This year, though, working as an English teaching assistant in France and, basically, never actually having to do the whole “work” thing, I finally had the time to tackle Jest. It’s taken five months, equally having to do with its length, my preference for reading slowly, and the fact that I am usually reading around three to five books at any given time right now (a book in English, a book in French, a book of poetry, maybe a book of poetry in French, and some literary journal). Now, after five months of lugging around this cumbersome stack of dead trees and flipping back and forth between my two bookmarks (one for the normal chapters, one for the endnotes), I am not sure how I feel about Jest.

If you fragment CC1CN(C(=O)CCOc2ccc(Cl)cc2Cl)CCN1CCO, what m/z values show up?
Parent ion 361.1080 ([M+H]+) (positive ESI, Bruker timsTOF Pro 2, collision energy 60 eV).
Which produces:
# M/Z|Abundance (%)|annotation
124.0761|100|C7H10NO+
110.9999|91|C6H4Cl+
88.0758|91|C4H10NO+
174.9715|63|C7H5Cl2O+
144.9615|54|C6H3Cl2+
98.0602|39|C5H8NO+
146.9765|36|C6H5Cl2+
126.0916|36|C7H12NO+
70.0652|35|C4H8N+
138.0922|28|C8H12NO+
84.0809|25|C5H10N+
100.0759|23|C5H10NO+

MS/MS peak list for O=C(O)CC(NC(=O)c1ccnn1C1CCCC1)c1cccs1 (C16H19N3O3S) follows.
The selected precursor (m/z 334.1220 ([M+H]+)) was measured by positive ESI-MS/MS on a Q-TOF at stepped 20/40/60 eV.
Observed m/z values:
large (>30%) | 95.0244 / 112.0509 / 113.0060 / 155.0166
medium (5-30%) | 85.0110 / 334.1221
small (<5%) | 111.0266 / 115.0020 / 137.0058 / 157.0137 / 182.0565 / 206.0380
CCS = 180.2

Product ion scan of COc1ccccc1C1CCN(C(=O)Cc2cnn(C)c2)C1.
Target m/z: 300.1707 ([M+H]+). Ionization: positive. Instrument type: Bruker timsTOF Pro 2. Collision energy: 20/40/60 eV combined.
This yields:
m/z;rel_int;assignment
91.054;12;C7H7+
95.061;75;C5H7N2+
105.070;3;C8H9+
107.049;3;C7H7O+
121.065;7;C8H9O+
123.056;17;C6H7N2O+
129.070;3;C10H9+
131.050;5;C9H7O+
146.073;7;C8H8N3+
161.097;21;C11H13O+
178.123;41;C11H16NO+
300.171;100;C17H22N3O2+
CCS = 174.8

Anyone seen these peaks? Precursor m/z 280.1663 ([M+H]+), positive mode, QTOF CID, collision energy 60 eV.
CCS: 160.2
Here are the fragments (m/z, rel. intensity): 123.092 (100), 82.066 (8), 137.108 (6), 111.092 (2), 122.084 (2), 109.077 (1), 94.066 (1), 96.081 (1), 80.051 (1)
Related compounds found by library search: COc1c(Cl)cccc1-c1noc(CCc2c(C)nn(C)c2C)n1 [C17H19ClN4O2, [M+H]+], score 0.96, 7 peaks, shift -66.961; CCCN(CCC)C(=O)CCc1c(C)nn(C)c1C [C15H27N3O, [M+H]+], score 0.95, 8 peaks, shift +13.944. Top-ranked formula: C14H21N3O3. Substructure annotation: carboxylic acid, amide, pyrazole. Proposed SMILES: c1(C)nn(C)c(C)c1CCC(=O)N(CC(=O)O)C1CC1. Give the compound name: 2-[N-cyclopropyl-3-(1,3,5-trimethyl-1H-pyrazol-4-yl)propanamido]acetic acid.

I would say up until page 700/month 3.5, I was really into it. I liked the idea Dave Eggers brought up in the foreward that we should all read Infinite Jest because “[w]e have an obligation, to ourselves, chiefly, to see what a brain, and particularly a brain like our own — that is, using the same effluvium we, too, swim through — is capable of.” One of my friends, upon starting the novel, told me it blew her mind in a very good way. I’d liked his previous work. And, for the first 700-pages, I mostly liked what was going on with Wallace’s effluvium here. It had a cool conversation going on between the obvious, familiar manifestation of addiction and messed-up pursuits of happiness through a halfway house of, well, addicts, and with the less obvious, but intensely-more familiar world of American sport/school/film/government with the Incandenza family, whose parents founded and ran a tennis boarding school academy and made artsy films on the side, and whose kids attended said school, one of which going off to become a pro-football punter. There were a couple of transvestite spies on a hill talking late into the night about desire/addiction/the American lifestyle whose chapters were weaved through the two main narratives to supply the philosophical groundwork upon which the more narrative chapters were given context. It is funny. Like, absurdly funny, in a kind of dumb way that made me feel like I was just making jokes with my (beloved) dorky friends, even if, later, I found out in this interview, Ole’ Dave did not see why people said his book was so funny when everything was supposed to be sad (which, I think, is obnoxiously obtuse. There’s a women who creates steam when she gets sexually aroused). Most of all, it is, clearly, the work of a genius.